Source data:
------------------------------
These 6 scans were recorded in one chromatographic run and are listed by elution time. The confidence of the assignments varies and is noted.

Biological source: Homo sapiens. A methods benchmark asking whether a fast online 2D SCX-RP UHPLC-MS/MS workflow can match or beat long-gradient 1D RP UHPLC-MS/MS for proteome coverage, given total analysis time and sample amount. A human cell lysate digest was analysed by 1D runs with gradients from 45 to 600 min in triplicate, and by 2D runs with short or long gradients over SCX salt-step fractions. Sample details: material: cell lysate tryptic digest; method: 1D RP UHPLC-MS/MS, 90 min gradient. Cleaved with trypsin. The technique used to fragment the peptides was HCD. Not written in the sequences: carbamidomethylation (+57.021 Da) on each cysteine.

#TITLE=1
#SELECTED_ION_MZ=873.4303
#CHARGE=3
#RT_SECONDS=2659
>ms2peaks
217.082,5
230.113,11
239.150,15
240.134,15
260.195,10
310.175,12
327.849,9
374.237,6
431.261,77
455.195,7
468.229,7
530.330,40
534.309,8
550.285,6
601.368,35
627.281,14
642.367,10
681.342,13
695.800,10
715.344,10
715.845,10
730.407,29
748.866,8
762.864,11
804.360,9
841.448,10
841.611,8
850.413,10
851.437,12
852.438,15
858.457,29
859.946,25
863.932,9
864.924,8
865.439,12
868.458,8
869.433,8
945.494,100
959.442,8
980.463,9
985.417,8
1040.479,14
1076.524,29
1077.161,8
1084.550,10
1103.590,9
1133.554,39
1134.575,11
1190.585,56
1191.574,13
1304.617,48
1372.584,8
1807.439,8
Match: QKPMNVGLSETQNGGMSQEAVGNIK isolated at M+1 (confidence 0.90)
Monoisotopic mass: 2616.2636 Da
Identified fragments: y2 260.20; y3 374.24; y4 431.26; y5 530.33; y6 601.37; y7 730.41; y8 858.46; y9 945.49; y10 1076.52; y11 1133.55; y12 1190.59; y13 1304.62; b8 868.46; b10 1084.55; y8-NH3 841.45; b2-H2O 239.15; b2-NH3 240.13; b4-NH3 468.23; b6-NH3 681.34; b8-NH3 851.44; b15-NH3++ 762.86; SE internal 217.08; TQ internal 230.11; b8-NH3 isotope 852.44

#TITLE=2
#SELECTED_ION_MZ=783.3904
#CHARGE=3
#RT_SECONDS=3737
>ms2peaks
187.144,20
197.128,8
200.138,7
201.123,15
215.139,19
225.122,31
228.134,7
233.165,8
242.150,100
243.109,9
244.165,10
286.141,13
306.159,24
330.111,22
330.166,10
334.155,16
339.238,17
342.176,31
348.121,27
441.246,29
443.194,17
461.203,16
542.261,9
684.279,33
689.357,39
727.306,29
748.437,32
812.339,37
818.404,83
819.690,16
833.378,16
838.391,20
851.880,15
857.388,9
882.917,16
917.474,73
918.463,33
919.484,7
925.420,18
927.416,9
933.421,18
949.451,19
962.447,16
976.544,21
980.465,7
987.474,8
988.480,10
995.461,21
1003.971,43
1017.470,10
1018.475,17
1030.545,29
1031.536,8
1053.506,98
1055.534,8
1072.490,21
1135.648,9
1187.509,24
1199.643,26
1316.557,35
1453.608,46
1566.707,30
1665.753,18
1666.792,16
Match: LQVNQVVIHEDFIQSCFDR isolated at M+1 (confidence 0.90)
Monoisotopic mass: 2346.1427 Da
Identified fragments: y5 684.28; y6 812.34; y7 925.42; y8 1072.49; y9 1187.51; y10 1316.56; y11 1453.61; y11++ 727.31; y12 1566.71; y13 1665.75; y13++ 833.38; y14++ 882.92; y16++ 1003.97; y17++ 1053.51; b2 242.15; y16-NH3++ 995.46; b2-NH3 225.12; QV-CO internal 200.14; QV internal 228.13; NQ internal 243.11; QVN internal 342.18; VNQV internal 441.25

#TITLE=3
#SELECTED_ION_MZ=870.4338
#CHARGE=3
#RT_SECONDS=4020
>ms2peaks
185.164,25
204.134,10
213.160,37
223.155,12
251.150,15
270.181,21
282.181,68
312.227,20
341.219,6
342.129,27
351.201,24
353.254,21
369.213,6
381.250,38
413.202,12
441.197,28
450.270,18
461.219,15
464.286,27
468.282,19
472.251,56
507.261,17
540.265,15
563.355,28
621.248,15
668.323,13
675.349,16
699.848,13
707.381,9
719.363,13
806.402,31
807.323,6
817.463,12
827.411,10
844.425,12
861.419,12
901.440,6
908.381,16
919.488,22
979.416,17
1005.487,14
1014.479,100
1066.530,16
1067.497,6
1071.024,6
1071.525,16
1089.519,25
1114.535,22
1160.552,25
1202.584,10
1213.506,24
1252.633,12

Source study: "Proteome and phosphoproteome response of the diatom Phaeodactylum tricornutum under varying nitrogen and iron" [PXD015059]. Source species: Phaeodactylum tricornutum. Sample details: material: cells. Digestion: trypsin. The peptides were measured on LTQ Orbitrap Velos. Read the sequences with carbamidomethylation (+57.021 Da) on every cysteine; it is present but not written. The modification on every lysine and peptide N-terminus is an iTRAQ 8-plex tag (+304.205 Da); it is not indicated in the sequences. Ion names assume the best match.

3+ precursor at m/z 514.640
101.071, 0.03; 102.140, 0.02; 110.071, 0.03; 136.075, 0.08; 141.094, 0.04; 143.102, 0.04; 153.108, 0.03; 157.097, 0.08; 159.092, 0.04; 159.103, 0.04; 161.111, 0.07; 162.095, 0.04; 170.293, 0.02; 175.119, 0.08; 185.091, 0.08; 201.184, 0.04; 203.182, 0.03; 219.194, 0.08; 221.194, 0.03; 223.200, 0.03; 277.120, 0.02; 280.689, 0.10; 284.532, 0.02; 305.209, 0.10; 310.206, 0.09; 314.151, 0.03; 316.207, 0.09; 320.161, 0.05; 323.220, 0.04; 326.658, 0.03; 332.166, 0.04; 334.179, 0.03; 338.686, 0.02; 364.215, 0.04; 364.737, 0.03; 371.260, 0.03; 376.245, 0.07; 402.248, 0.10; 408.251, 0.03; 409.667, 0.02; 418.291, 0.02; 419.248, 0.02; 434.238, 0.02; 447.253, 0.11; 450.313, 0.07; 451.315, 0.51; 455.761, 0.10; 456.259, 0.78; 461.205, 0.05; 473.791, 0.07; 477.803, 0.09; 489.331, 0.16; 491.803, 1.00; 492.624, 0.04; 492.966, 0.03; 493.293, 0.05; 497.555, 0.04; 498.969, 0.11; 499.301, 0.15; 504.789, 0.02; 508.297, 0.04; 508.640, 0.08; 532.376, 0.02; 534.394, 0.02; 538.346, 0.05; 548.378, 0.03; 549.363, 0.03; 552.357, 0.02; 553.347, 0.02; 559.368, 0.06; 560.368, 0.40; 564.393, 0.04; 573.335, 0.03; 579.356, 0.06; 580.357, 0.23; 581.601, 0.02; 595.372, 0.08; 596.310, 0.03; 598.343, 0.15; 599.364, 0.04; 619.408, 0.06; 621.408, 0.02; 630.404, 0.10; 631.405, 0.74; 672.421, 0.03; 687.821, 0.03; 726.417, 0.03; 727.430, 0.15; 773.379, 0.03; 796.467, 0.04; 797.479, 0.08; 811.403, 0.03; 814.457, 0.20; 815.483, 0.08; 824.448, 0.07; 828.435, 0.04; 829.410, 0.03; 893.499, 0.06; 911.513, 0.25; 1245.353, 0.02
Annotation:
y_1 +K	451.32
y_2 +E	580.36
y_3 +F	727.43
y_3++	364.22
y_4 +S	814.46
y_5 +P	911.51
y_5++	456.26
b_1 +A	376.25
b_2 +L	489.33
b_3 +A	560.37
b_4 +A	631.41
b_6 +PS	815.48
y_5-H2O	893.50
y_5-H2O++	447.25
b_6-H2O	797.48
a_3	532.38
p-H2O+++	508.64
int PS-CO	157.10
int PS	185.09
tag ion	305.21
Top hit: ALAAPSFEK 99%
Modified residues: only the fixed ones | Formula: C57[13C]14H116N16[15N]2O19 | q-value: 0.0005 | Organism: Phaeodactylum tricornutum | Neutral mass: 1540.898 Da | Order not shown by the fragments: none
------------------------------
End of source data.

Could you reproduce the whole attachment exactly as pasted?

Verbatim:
These 6 scans were recorded in one chromatographic run and are listed by elution time. The confidence of the assignments varies and is noted.

Biological source: Homo sapiens. A methods benchmark asking whether a fast online 2D SCX-RP UHPLC-MS/MS workflow can match or beat long-gradient 1D RP UHPLC-MS/MS for proteome coverage, given total analysis time and sample amount. A human cell lysate digest was analysed by 1D runs with gradients from 45 to 600 min in triplicate, and by 2D runs with short or long gradients over SCX salt-step fractions. Sample details: material: cell lysate tryptic digest; method: 1D RP UHPLC-MS/MS, 90 min gradient. Cleaved with trypsin. The technique used to fragment the peptides was HCD. Not written in the sequences: carbamidomethylation (+57.021 Da) on each cysteine.

#TITLE=1
#SELECTED_ION_MZ=873.4303
#CHARGE=3
#RT_SECONDS=2659
>ms2peaks
217.082,5
230.113,11
239.150,15
240.134,15
260.195,10
310.175,12
327.849,9
374.237,6
431.261,77
455.195,7
468.229,7
530.330,40
534.309,8
550.285,6
601.368,35
627.281,14
642.367,10
681.342,13
695.800,10
715.344,10
715.845,10
730.407,29
748.866,8
762.864,11
804.360,9
841.448,10
841.611,8
850.413,10
851.437,12
852.438,15
858.457,29
859.946,25
863.932,9
864.924,8
865.439,12
868.458,8
869.433,8
945.494,100
959.442,8
980.463,9
985.417,8
1040.479,14
1076.524,29
1077.161,8
1084.550,10
1103.590,9
1133.554,39
1134.575,11
1190.585,56
1191.574,13
1304.617,48
1372.584,8
1807.439,8
Match: QKPMNVGLSETQNGGMSQEAVGNIK isolated at M+1 (confidence 0.90)
Monoisotopic mass: 2616.2636 Da
Identified fragments: y2 260.20; y3 374.24; y4 431.26; y5 530.33; y6 601.37; y7 730.41; y8 858.46; y9 945.49; y10 1076.52; y11 1133.55; y12 1190.59; y13 1304.62; b8 868.46; b10 1084.55; y8-NH3 841.45; b2-H2O 239.15; b2-NH3 240.13; b4-NH3 468.23; b6-NH3 681.34; b8-NH3 851.44; b15-NH3++ 762.86; SE internal 217.08; TQ internal 230.11; b8-NH3 isotope 852.44

#TITLE=2
#SELECTED_ION_MZ=783.3904
#CHARGE=3
#RT_SECONDS=3737
>ms2peaks
187.144,20
197.128,8
200.138,7
201.123,15
215.139,19
225.122,31
228.134,7
233.165,8
242.150,100
243.109,9
244.165,10
286.141,13
306.159,24
330.111,22
330.166,10
334.155,16
339.238,17
342.176,31
348.121,27
441.246,29
443.194,17
461.203,16
542.261,9
684.279,33
689.357,39
727.306,29
748.437,32
812.339,37
818.404,83
819.690,16
833.378,16
838.391,20
851.880,15
857.388,9
882.917,16
917.474,73
918.463,33
919.484,7
925.420,18
927.416,9
933.421,18
949.451,19
962.447,16
976.544,21
980.465,7
987.474,8
988.480,10
995.461,21
1003.971,43
1017.470,10
1018.475,17
1030.545,29
1031.536,8
1053.506,98
1055.534,8
1072.490,21
1135.648,9
1187.509,24
1199.643,26
1316.557,35
1453.608,46
1566.707,30
1665.753,18
1666.792,16
Match: LQVNQVVIHEDFIQSCFDR isolated at M+1 (confidence 0.90)
Monoisotopic mass: 2346.1427 Da
Identified fragments: y5 684.28; y6 812.34; y7 925.42; y8 1072.49; y9 1187.51; y10 1316.56; y11 1453.61; y11++ 727.31; y12 1566.71; y13 1665.75; y13++ 833.38; y14++ 882.92; y16++ 1003.97; y17++ 1053.51; b2 242.15; y16-NH3++ 995.46; b2-NH3 225.12; QV-CO internal 200.14; QV internal 228.13; NQ internal 243.11; QVN internal 342.18; VNQV internal 441.25

#TITLE=3
#SELECTED_ION_MZ=870.4338
#CHARGE=3
#RT_SECONDS=4020
>ms2peaks
185.164,25
204.134,10
213.160,37
223.155,12
251.150,15
270.181,21
282.181,68
312.227,20
341.219,6
342.129,27
351.201,24
353.254,21
369.213,6
381.250,38
413.202,12
441.197,28
450.270,18
461.219,15
464.286,27
468.282,19
472.251,56
507.261,17
540.265,15
563.355,28
621.248,15
668.323,13
675.349,16
699.848,13
707.381,9
719.363,13
806.402,31
807.323,6
817.463,12
827.411,10
844.425,12
861.419,12
901.440,6
908.381,16
919.488,22
979.416,17
1005.487,14
1014.479,100
1066.530,16
1067.497,6
1071.024,6
1071.525,16
1089.519,25
1114.535,22
1160.552,25
1202.584,10
1213.506,24
1252.633,12

Source study: "Proteome and phosphoproteome response of the diatom Phaeodactylum tricornutum under varying nitrogen and iron" [PXD015059]. Source species: Phaeodactylum tricornutum. Sample details: material: cells. Digestion: trypsin. The peptides were measured on LTQ Orbitrap Velos. Read the sequences with carbamidomethylation (+57.021 Da) on every cysteine; it is present but not written. The modification on every lysine and peptide N-terminus is an iTRAQ 8-plex tag (+304.205 Da); it is not indicated in the sequences. Ion names assume the best match.

3+ precursor at m/z 514.640
101.071, 0.03; 102.140, 0.02; 110.071, 0.03; 136.075, 0.08; 141.094, 0.04; 143.102, 0.04; 153.108, 0.03; 157.097, 0.08; 159.092, 0.04; 159.103, 0.04; 161.111, 0.07; 162.095, 0.04; 170.293, 0.02; 175.119, 0.08; 185.091, 0.08; 201.184, 0.04; 203.182, 0.03; 219.194, 0.08; 221.194, 0.03; 223.200, 0.03; 277.120, 0.02; 280.689, 0.10; 284.532, 0.02; 305.209, 0.10; 310.206, 0.09; 314.151, 0.03; 316.207, 0.09; 320.161, 0.05; 323.220, 0.04; 326.658, 0.03; 332.166, 0.04; 334.179, 0.03; 338.686, 0.02; 364.215, 0.04; 364.737, 0.03; 371.260, 0.03; 376.245, 0.07; 402.248, 0.10; 408.251, 0.03; 409.667, 0.02; 418.291, 0.02; 419.248, 0.02; 434.238, 0.02; 447.253, 0.11; 450.313, 0.07; 451.315, 0.51; 455.761, 0.10; 456.259, 0.78; 461.205, 0.05; 473.791, 0.07; 477.803, 0.09; 489.331, 0.16; 491.803, 1.00; 492.624, 0.04; 492.966, 0.03; 493.293, 0.05; 497.555, 0.04; 498.969, 0.11; 499.301, 0.15; 504.789, 0.02; 508.297, 0.04; 508.640, 0.08; 532.376, 0.02; 534.394, 0.02; 538.346, 0.05; 548.378, 0.03; 549.363, 0.03; 552.357, 0.02; 553.347, 0.02; 559.368, 0.06; 560.368, 0.40; 564.393, 0.04; 573.335, 0.03; 579.356, 0.06; 580.357, 0.23; 581.601, 0.02; 595.372, 0.08; 596.310, 0.03; 598.343, 0.15; 599.364, 0.04; 619.408, 0.06; 621.408, 0.02; 630.404, 0.10; 631.405, 0.74; 672.421, 0.03; 687.821, 0.03; 726.417, 0.03; 727.430, 0.15; 773.379, 0.03; 796.467, 0.04; 797.479, 0.08; 811.403, 0.03; 814.457, 0.20; 815.483, 0.08; 824.448, 0.07; 828.435, 0.04; 829.410, 0.03; 893.499, 0.06; 911.513, 0.25; 1245.353, 0.02
Annotation:
y_1 +K	451.32
y_2 +E	580.36
y_3 +F	727.43
y_3++	364.22
y_4 +S	814.46
y_5 +P	911.51
y_5++	456.26
b_1 +A	376.25
b_2 +L	489.33
b_3 +A	560.37
b_4 +A	631.41
b_6 +PS	815.48
y_5-H2O	893.50
y_5-H2O++	447.25
b_6-H2O	797.48
a_3	532.38
p-H2O+++	508.64
int PS-CO	157.10
int PS	185.09
tag ion	305.21
Top hit: ALAAPSFEK 99%
Modified residues: only the fixed ones | Formula: C57[13C]14H116N16[15N]2O19 | q-value: 0.0005 | Organism: Phaeodactylum tricornutum | Neutral mass: 1540.898 Da | Order not shown by the fragments: none